Monday, March 10, 2008

Buying Antique Jewelry Guide

I was searching the internet this morning looking for interesting articles to post in this blog and found this good basic outline on how to buy antique jewelry. If you are buying expensive pieces for your collection or for resale - it is important to know exactly what you are investing in!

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Buying Antique Jewelry Guide
By Jared Adams

Buying antique jewelry can be a great way to obtain high-quality stones and pieces that are dazzling, rare and hard-to-find in contemporary retailers. You can also find great deals, though buyers should be wary of any deal that seems too good to be true.

In this article, we'll cover the basics on how to protect yourself when purchasing antique jewelry and what to look for in a good piece. So, if you want to learn more about antique jewelry shopping, keep reading.

So, is it antique or vintage?

There's actually a distinction between vintage pieces and antique pieces. Typically, a vintage piece of jewelry may be about 30 to 70 years old, while an antique piece could be hundreds or thousands of years old (in which case it should be in a museum).

What are the most popular antique jewelry pieces?

Most dealers offer a range of antique pieces, but collectors tend to prize pieces from the Victorian era and the Art Deco period of the early twentieth century. Jewelry from the Victorian period (1837-1901) tends to exude grace and history, while still exhibiting modern craftsmanship and quality. Pieces from earlier periods tend to be cruder and the stones of a lower grade, which is why jewelry collectors focus on the Victorian age.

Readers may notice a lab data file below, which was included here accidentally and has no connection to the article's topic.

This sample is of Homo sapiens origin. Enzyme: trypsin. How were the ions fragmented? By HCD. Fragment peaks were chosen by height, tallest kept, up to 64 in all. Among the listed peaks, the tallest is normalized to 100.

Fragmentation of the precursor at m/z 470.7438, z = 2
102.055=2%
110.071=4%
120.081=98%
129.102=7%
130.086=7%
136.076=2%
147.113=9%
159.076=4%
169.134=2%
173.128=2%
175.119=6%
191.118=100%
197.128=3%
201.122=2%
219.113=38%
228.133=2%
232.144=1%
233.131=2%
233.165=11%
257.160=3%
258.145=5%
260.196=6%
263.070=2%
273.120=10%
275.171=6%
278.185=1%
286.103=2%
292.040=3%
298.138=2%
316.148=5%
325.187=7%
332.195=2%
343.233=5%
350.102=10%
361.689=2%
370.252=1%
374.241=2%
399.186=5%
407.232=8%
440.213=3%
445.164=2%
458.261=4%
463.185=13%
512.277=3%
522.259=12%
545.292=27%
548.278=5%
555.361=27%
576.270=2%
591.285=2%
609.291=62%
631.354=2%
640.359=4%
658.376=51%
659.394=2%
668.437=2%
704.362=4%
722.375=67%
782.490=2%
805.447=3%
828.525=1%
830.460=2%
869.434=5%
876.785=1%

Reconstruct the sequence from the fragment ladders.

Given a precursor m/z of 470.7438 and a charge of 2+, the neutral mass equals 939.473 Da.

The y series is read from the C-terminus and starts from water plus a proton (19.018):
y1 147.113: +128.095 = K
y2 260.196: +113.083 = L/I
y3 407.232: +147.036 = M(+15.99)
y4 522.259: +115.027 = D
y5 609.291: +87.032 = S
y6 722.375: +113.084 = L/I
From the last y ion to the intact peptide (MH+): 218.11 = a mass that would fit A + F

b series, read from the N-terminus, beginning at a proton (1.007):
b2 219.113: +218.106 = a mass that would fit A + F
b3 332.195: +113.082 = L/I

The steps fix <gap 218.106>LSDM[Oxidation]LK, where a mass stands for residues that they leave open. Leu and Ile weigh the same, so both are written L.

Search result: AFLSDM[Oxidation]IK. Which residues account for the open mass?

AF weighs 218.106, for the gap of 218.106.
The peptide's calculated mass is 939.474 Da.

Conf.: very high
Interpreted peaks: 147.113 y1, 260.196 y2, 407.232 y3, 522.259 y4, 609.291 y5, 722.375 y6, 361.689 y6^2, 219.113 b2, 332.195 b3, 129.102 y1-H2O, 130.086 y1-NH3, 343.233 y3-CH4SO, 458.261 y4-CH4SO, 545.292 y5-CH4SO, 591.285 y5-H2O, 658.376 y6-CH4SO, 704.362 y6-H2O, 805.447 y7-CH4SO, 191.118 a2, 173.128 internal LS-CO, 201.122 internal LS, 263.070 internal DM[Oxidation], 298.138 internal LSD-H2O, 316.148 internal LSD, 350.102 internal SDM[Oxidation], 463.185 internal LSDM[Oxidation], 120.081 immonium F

Meanwhile, the antique jewelry from the Art Deco design era (1920-1930) attracts a lot of attention thanks to its unique shapes and overall style. Because of the industrial aesthetic, these pieces are distinct and highly valued amongst collectors.

What about modern "antiques?" What are they?

Because these styles are so popular, many jewelers are carrying pieces that look like antiques, but are actually made today. They're not original Victorian brooches or Art Deco bracelets, but they're made to look like it. These can be a great option for someone who wants the wearability and durability of a modern piece, but the look and style of an antique.

If I'm buying an antique, how can I be sure it's real?

Always get every aspect of the piece in writing from the retailer, including the stone carats and quality. Then, have the piece appraised by an independent appraiser. If it doesn't match the description given to you by the retailer, return the item for a full refund or ask to renegotiate the purchase price.

To prevent potential fraud or misrepresentation problems, always deal with reputable and respected dealers who offer a clear and easy-to-understand return policy.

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